He’d laughed a polite laugh, but he couldn’t stop thinking about the implications of this, and his part in this parlous state of affairs. As far as he could see, things were going to hell in a handcart. His students came to him in dire need of an education and they were rejecting him in totality, but somehow they were still getting their degrees.
This had been happening for quite some while now and it shamed him that he had never spoken up. He’d not even had a hushed conversation with a trusted colleague about what was going on. Then it dawned on him. The other change to have taken place in the world was the growing cost of gaining an education. Degrees were bought and paid for these days. It was all about money. Universities were big business and it would not do to be the little boy pointing a finger and speaking out.
But the emperor hasn’t learnt a thing!
Often there is a tipping point, a point of no return. For so long, Latham had ignored this and soldiered on regardless. He kept going in the vain hope that he would regain his mojo and with that renewed vim and vigour he and his lectures would shine once again. The problem with ploughing a furrow such as that was that it jaded and then obscured the past and now he wasn’t so sure that he and his subject matter had ever shone.
Things had got so bad that he’d stopped looking around him, stopped caring and quite frankly, he’d become thoroughly shabby. A threadbare teddy bear who had seen better times and would never be loved again, unless it was by a mouthy dog.
This time though, as he drove, there was a sense of purpose. Things were at last going to be different. He had made arrangements to that effect. The road ahead was clear and no one stood in his way. Fate cleared the way and he arrived at his intended destination in no time at all, which was to say two hours and twenty three minutes.
The driveway to the hotel was long and obscured by trees. It was on this stretch that Latham’s midsection tightened in a physical questioning of the merit of this decision of his. He shrugged and ignored the question. He was committed now. He had paid his money and he was going to take his chances. There was no going back. Not now.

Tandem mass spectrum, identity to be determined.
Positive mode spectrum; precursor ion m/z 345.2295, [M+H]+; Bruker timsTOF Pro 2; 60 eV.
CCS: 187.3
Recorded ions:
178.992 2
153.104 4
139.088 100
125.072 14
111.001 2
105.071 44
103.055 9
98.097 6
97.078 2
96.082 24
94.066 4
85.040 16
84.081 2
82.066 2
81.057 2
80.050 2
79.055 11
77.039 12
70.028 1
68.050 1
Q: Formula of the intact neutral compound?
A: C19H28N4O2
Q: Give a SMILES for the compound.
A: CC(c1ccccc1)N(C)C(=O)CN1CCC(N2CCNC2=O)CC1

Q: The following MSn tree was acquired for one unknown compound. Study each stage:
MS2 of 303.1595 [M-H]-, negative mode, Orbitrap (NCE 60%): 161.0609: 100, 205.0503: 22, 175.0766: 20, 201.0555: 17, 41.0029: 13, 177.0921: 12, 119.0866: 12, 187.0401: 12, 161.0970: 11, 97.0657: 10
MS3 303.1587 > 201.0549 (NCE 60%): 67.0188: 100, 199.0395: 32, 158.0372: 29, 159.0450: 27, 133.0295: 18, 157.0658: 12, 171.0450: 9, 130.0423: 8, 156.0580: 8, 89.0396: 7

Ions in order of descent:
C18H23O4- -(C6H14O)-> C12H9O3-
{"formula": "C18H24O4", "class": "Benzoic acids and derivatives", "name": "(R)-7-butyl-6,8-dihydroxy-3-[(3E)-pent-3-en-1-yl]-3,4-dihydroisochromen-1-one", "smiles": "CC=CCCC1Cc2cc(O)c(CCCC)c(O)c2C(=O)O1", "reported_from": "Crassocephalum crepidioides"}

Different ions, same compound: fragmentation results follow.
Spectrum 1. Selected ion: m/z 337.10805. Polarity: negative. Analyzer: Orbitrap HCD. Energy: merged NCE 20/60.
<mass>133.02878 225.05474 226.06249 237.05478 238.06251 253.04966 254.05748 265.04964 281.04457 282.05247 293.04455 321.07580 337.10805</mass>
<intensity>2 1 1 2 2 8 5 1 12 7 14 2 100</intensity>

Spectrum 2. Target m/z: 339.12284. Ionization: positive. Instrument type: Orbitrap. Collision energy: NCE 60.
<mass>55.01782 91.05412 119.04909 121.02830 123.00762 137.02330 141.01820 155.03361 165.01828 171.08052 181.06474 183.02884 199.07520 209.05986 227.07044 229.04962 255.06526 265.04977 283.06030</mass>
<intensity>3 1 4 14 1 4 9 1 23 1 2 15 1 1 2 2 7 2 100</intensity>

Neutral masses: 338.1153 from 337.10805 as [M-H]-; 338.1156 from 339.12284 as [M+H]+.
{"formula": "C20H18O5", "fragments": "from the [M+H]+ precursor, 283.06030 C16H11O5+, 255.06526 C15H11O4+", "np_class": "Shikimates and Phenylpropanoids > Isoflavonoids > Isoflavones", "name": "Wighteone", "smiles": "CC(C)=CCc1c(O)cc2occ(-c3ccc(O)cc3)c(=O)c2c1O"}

He was all fingers and thumbs as he parked his car and eventually he abandoned it with a rear wheel confusedly standing proud upon the kerb. He almost ran from the car in embarrassment and in his haste he found himself at reception before he could take in his surroundings and compose himself.
“Can I help you?” asked the head peering out over the counter. It was a pretty head, in a painted sort of way. Pretty and somewhat confused by the looks of it.
“Yes,” said Latham, “I’m here for the course.”
“What?!” said the Jill-in-a-box, “Really?!”
Her voice was shrill. An alarm that drew attention from all those around Latham. He glanced furtively around and then confirmed his attendance on the course taking place at this venue, “yes,” he said, “really.”
His furtive reconnoitre had gleaned valuable intelligence, the main thrust of which was that Latham was surrounded by people who looked like the head before him, only they had bodies. And for some strange reason, they all seemed to be wearing white attire.
For the first time in a very long time, Latham felt self-conscious. And old.
“Wow!” said the head, “name, please.”
“Latham,” said Latham.
Against all expectation, a painted eyebrow rose up the painted forehead, “oh,” she said, “I thought you’d be…”
“Be what?” asked Latham, curious as to the expectations of the head. Even more curious as he doubted she was often this open and not to put a finer point on it, unprofessional.
“Different, I suppose,” she said in a strangely flat and dull tone that conveyed disappointment incredibly effectively and dragged Latham’s mood down with it.
She handed him a white and anonymous card and then a cardboard sleeve upon which she’d written a number, “you’ve got room 301. It’s a suite. One of our best.” She looked doubtful, as though he really shouldn’t have a room like that. Not today. Not like this.